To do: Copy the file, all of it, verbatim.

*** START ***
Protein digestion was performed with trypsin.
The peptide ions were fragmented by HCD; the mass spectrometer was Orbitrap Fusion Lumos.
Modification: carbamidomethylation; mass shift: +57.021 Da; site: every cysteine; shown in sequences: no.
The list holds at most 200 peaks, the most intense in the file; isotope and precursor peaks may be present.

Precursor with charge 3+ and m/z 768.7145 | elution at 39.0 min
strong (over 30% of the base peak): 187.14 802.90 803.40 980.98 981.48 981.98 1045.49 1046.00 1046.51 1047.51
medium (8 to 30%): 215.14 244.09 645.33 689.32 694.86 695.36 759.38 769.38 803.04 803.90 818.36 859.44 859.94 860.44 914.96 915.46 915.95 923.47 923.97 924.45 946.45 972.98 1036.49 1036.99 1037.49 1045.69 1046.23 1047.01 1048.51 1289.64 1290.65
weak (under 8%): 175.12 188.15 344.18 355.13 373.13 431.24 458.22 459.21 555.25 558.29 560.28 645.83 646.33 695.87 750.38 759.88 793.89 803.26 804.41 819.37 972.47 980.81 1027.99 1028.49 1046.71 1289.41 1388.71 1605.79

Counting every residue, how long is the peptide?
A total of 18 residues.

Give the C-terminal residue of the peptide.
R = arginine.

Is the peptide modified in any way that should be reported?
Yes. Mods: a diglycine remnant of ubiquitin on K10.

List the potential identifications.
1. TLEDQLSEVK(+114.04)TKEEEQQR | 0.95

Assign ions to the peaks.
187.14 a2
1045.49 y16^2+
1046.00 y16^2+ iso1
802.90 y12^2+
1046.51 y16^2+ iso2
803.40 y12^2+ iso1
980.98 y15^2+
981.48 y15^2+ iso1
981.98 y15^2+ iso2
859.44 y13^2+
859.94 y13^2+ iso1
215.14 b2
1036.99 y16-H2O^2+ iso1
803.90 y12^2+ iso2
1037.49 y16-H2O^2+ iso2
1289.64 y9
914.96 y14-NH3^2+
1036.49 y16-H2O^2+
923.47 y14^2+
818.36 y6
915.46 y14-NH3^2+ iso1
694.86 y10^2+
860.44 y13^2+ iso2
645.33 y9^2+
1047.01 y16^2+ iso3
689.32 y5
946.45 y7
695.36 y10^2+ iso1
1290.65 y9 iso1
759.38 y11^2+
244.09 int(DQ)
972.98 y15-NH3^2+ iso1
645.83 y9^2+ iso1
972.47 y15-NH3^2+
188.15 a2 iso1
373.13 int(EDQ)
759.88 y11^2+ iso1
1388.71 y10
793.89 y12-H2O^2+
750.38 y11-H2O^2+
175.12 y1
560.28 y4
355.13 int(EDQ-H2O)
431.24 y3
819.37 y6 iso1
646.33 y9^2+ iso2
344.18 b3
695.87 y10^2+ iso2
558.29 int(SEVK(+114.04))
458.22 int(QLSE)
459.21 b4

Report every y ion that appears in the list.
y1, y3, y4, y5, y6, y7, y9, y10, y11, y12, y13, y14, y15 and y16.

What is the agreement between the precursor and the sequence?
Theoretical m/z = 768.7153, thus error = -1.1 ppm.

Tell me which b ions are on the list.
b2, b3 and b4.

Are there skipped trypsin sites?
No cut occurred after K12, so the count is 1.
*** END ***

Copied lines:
Protein digestion was performed with trypsin.
The peptide ions were fragmented by HCD; the mass spectrometer was Orbitrap Fusion Lumos.
Modification: carbamidomethylation; mass shift: +57.021 Da; site: every cysteine; shown in sequences: no.
The list holds at most 200 peaks, the most intense in the file; isotope and precursor peaks may be present.

Precursor with charge 3+ and m/z 768.7145 | elution at 39.0 min
strong (over 30% of the base peak): 187.14 802.90 803.40 980.98 981.48 981.98 1045.49 1046.00 1046.51 1047.51
medium (8 to 30%): 215.14 244.09 645.33 689.32 694.86 695.36 759.38 769.38 803.04 803.90 818.36 859.44 859.94 860.44 914.96 915.46 915.95 923.47 923.97 924.45 946.45 972.98 1036.49 1036.99 1037.49 1045.69 1046.23 1047.01 1048.51 1289.64 1290.65
weak (under 8%): 175.12 188.15 344.18 355.13 373.13 431.24 458.22 459.21 555.25 558.29 560.28 645.83 646.33 695.87 750.38 759.88 793.89 803.26 804.41 819.37 972.47 980.81 1027.99 1028.49 1046.71 1289.41 1388.71 1605.79

Counting every residue, how long is the peptide?
A total of 18 residues.

Give the C-terminal residue of the peptide.
R = arginine.

Is the peptide modified in any way that should be reported?
Yes. Mods: a diglycine remnant of ubiquitin on K10.

List the potential identifications.
1. TLEDQLSEVK(+114.04)TKEEEQQR | 0.95

Assign ions to the peaks.
187.14 a2
1045.49 y16^2+
1046.00 y16^2+ iso1
802.90 y12^2+
1046.51 y16^2+ iso2
803.40 y12^2+ iso1
980.98 y15^2+
981.48 y15^2+ iso1
981.98 y15^2+ iso2
859.44 y13^2+
859.94 y13^2+ iso1
215.14 b2
1036.99 y16-H2O^2+ iso1
803.90 y12^2+ iso2
1037.49 y16-H2O^2+ iso2
1289.64 y9
914.96 y14-NH3^2+
1036.49 y16-H2O^2+
923.47 y14^2+
818.36 y6
915.46 y14-NH3^2+ iso1
694.86 y10^2+
860.44 y13^2+ iso2
645.33 y9^2+
1047.01 y16^2+ iso3
689.32 y5
946.45 y7
695.36 y10^2+ iso1
1290.65 y9 iso1
759.38 y11^2+
244.09 int(DQ)
972.98 y15-NH3^2+ iso1
645.83 y9^2+ iso1
972.47 y15-NH3^2+
188.15 a2 iso1
373.13 int(EDQ)
759.88 y11^2+ iso1
1388.71 y10
793.89 y12-H2O^2+
750.38 y11-H2O^2+
175.12 y1
560.28 y4
355.13 int(EDQ-H2O)
431.24 y3
819.37 y6 iso1
646.33 y9^2+ iso2
344.18 b3
695.87 y10^2+ iso2
558.29 int(SEVK(+114.04))
458.22 int(QLSE)
459.21 b4

Report every y ion that appears in the list.
y1, y3, y4, y5, y6, y7, y9, y10, y11, y12, y13, y14, y15 and y16.

What is the agreement between the precursor and the sequence?
Theoretical m/z = 768.7153, thus error = -1.1 ppm.

Tell me which b ions are on the list.
b2, b3 and b4.

Are there skipped trypsin sites?
No cut occurred after K12, so the count is 1.